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This recipe is classed as easy

Rating 3.79 / 5 (39 votes)

Prep time:
10 min
Cook time:
40 min
Serves:
10

The sweetness of dates and maple syrup combine with the glorious crunchiness of three different types of nut in Rachel Allen's ultimate teatime treat

Method

1. Preheat the oven to 180C/160C fan/gas mark 4, then butter the sides and base 23cm spring-form or loose-bottomed cake tin and dust with flour. If you’re using a spring-form tin, make sure the base is upside down, so theres no lip and the cake can slide off easily when cooked.

2. Tip 100g of the nuts into a food processor and whiz for a couple of minutes until fine. Add the butter and sugar, then whiz briefly until the mixture is soft and fluffy. Add the eggs one at time, pulsing just to combine, then add the dates and pulse a few times to combine.

3. Tip the mixture into a large bowl, then sift in the flour, folding in just until combined. Pour the batter into the prepared tin, then carefully arrange the remaining nuts in a circle or band about 5cm wide around the edge of the cake, leaving the centre free of nuts otherwise they’d weigh down the centre of the cake.

4. Bake for about 40 minutes or until golden brown on top and well risen – a skewer inserted into the centre of the cake should come out clean. Remove from the oven and immediately brush the nuts and top of the cake with the maple syrup.

5. Allow to cool for 20 minutes, then loosen around the edges using a small, sharp knife and carefully remove the sides of the cake tin. Place on a wire rack to cool down fully, then use a palette knife or metal fish slice to loosen the bottom of the cake from the base of the tin and, with the help of the knife or fish slice, ease the cake onto a plate to serve.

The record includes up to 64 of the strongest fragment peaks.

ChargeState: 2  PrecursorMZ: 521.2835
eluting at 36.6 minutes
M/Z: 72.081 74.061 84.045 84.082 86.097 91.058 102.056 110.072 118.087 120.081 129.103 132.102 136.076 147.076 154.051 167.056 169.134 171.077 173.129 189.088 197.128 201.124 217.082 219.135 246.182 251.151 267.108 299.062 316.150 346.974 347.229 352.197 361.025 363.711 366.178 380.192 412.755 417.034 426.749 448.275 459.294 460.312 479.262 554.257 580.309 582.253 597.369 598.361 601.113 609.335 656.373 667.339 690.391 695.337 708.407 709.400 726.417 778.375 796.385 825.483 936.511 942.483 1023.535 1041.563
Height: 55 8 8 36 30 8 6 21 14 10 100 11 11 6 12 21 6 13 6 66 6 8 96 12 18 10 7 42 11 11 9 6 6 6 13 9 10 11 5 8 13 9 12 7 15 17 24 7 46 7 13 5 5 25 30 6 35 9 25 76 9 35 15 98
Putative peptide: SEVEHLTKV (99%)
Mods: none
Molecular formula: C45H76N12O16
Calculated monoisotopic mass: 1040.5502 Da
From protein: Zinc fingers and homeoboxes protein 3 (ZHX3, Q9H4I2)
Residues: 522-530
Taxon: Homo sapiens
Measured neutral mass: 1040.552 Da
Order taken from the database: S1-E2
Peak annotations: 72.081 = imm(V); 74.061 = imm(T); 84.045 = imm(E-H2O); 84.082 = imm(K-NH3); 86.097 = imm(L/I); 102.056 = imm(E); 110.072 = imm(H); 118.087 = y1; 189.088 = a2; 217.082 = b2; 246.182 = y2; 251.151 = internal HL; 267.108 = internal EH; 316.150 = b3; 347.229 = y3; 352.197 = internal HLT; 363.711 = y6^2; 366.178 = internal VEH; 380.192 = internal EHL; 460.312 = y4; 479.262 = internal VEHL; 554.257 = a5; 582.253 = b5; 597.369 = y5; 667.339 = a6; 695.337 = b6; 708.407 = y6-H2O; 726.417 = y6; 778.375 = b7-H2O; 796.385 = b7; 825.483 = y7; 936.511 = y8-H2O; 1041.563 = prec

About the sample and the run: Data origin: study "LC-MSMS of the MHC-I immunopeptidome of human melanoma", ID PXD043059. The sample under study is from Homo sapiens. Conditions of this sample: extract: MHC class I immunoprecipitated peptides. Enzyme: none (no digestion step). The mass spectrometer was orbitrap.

Text © Rachel Allen 2012. Photography © Philip Webb 2012.
Recipe from:

Ingredients

  • 225 g mixed whole almonds, brazil nuts and walnuts
  • 200 g butter, softened, plus extra for greasing
  • 200 g brown sugar
  • 4 eggs
  • 150 g pitted dates, chopped
  • 150 g self-raising flour, plus extra for dusting
  • 50 ml maple syrup

Tips and suggestions

When using walnuts, make sure to taste them before you add them to a cake, as if they are rancid or bitter they will affect the cake’s flavour.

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Latest Comment

 

I made this with mostly hazelnuts as I had a lot in my cupboard and it was fantastic. I'm trying not to eat it all at once as it's quite fattening, but can you tell me how long it would keep in an airtight tin, or would it freeze well?

brrm brrm brrm brrm  Posted 26 May 2013 11:10 PM
 


Suzukie Suzukie  Posted 01 Mar 2013 10:42 AM
 

Is the weight of the nuts correct? After making the cake, putting in 100g of nuts and decorating it I had lots left over.

Suzukie Suzukie  Posted 28 Feb 2013 11:27 AM
 

I made this last night and it turned out perfectly in my opinion. One thing I forgot to do was glaze the cake after cooking,nonetheless it did not deter my husband pouring Maple syrup on his portions which made it very sweet,I had without Maple syrup,and the taste was equally lovely with out being too sweet it spelled more to me. Delicious cake and fairly easy to make.I rate it five stars.

Patti C36706 Patti C36706 Posted 10 Dec 2012 12:05 PM
 

I've just started to learn to bake and thought I'd try this. I didn't read the recipe correctly and put the Maple syrup in the cake!! Then poured more on top to glaze it. I took it to work and it promptly disappeared. Everyone thought it was lovely.

KOSOVO KOSOVO Posted 20 Oct 2012 3:19 PM